Fake veteran busted claiming to “raise money for returning veterans”


All across the United States there are grocery stores that approve organizations to fund-raise out front, but how many actually vet them before approving?

Last week, a man found himself in a confrontation with a man representing an alleged veteran charity –who call themselves United Veterans- in front of a store in Cedartown, Georgia.

In the video, KJ Owens confronts a man partially dressed in a U.S. Army uniform to question why he is representing himself as a veteran for the veteran charity.

Owens asks the man representing United Veterans why he has a Vietnam Veteran’s hat, asking him for his military ID, to provide proof of his service.

After storming away and scrolling through his phone -possibly for some proof of service-  he calls Owens an “ignorant ass.”

Owens refuses to back down as the man calls for assistance, calling into question the legitimacy of “United Veterans.”

The man replies by saying, “we have to have paperwork to be certified to work here…dumb-ass…we are a 501(c) non-profit and yes we have a website too.”

As a 501(c) non-profit an organization is open to receiving unlimited donations for their charitable cause, all exempt from federal income taxes.

While Owen’s original intent and actions -screaming stolen valor- might have been misplaced, it shed light on a much larger issue.

After a brief investigation of the Birmingham, Alabama based charity, United Veterans, many red flags were raised.

Popular Military called the charity to find out how they help veterans because their website only offers information about how to donate to them.

A woman answered the toll-free number by simply stating, “United Veterans,” and Popular Military inquired about their mission, stating their public information was very vague.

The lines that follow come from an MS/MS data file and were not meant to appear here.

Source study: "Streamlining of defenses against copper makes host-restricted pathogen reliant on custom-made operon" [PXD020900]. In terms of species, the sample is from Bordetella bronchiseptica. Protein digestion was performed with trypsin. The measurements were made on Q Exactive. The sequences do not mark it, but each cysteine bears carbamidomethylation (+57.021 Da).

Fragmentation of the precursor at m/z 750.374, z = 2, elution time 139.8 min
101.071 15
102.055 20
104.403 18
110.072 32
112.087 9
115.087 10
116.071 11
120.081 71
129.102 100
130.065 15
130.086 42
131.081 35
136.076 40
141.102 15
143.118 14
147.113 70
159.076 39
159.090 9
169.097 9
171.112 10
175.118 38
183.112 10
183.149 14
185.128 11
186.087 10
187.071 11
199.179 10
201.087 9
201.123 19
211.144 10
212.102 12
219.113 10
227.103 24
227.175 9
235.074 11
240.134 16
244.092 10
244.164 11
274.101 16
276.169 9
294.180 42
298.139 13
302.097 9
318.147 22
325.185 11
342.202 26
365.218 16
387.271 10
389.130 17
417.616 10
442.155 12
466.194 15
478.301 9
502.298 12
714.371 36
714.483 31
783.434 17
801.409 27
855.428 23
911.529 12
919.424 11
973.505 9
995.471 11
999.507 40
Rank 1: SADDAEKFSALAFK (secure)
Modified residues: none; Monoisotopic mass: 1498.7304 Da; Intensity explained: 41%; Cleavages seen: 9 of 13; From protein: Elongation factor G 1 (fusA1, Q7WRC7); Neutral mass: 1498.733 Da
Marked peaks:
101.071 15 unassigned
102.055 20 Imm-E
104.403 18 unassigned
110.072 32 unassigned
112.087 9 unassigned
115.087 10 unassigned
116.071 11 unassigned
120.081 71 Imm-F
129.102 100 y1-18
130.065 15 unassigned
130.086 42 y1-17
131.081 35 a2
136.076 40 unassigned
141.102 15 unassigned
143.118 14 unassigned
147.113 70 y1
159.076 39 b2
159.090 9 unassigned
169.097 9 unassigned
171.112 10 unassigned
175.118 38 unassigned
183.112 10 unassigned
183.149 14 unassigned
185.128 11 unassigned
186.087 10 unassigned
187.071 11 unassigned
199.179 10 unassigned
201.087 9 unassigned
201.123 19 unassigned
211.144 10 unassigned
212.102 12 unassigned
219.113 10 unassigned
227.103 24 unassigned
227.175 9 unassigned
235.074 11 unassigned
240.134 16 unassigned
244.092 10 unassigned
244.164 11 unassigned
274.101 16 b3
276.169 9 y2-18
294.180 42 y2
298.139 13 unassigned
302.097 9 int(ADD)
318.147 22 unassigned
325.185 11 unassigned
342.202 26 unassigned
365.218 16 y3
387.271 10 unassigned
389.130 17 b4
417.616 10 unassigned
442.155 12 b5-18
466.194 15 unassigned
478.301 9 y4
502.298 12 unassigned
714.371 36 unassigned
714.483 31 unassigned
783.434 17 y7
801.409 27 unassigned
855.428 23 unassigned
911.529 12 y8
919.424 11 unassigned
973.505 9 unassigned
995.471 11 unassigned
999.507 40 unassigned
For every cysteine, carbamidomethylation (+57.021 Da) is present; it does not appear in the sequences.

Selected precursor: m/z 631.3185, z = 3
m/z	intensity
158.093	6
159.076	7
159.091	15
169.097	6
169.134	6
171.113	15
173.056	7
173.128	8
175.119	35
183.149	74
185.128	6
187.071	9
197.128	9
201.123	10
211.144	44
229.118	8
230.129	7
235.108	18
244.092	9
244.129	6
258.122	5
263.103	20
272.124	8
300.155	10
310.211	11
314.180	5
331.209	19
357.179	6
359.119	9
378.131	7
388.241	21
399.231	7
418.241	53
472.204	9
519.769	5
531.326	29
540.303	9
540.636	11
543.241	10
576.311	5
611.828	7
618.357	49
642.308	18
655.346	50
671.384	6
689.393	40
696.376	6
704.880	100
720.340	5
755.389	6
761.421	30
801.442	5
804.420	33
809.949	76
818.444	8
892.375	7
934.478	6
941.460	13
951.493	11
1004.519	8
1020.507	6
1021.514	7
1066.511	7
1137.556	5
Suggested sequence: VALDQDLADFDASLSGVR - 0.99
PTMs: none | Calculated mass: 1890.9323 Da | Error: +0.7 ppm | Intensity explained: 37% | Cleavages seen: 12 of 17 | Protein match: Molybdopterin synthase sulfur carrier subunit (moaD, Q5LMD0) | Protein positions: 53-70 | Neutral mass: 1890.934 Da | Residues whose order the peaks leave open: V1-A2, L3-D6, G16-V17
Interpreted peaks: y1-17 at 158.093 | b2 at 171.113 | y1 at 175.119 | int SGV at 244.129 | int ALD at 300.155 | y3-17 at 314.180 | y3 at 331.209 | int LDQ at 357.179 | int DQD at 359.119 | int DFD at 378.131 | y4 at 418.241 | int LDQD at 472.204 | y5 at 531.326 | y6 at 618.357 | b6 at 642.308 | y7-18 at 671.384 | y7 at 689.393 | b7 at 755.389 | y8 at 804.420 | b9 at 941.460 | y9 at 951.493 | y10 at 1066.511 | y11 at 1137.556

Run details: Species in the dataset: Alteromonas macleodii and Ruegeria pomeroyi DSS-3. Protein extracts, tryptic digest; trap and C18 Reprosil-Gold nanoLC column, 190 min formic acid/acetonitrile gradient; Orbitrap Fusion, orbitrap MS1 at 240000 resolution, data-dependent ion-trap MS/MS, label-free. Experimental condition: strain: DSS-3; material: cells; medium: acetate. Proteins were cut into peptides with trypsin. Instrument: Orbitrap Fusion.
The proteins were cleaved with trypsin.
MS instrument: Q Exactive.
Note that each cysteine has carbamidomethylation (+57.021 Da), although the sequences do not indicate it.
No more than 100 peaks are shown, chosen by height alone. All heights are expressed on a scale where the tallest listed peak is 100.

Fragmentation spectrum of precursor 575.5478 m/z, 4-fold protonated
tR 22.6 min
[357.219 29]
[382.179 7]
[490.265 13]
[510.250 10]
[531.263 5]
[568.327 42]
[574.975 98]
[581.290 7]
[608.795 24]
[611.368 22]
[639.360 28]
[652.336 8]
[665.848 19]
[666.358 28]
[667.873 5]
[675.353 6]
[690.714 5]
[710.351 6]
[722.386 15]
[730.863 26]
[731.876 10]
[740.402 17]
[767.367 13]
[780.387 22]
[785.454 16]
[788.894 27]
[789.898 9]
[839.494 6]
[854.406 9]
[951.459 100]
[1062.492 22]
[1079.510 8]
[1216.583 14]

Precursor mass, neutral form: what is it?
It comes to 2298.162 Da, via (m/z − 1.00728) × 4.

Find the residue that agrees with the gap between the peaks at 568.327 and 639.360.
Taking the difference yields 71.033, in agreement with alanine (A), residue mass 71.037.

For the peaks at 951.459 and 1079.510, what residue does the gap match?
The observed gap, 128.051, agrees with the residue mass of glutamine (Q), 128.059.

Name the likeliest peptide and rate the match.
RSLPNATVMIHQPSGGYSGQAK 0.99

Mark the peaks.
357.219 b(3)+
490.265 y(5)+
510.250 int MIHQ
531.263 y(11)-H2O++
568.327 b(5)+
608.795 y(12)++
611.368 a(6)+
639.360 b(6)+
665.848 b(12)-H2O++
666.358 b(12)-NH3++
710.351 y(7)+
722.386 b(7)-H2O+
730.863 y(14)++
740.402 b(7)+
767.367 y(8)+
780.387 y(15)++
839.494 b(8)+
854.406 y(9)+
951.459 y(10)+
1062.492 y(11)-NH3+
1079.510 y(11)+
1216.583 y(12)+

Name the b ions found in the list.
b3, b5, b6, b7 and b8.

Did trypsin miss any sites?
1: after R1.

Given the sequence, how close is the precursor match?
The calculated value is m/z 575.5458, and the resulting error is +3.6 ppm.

She claimed she worked out of their sole location –an address that is not registered to a “United Veterans” online- in Birmingham, Alabama.  In addition to their office, they have a thrift store that “sells to the public” the goods that have been donated to their charity.

Popular Military inquired about what they do with the money that is donated to all of the collection’s people, most notably the man in Cedartown, GA – nearly a one hour and forty-five minute drive from Birmingham. The answer received was troubling.

She stated that all the money goes into an account and that “every so often on Sundays,” they will hold events where veterans can attend and receive free clothing and some bills paid.

Not satisfied with the answer given by a local “charity” that collects money under the guise of a national charity brand name, Popular Military asked if United Veterans was a 501(c) non-profit -as the website states- and she simply replied by saying she did not know what that was.

According to GuideStar, “This organization’s exempt status was automatically revoked by the IRS for failure to file a Form 990, 990-EZ, 990-N, or 990-PF for 3 consecutive years. Further investigation and due diligence are warranted.”

“This charitable organization either has not responded to written BBB requests for information or has declined to be evaluated in relation to BBB Standards for Charity Accountability,” according to the Better Business Bureau.

Hoping to find some shred of proof that the money collected from communities over 100 miles away have benefited veterans in Birmingham, Popular Military asked for some evidence- ranging from pictures, articles or social media posts of it occurring.

Unfortunately, this question reached a dead end as did the conversation.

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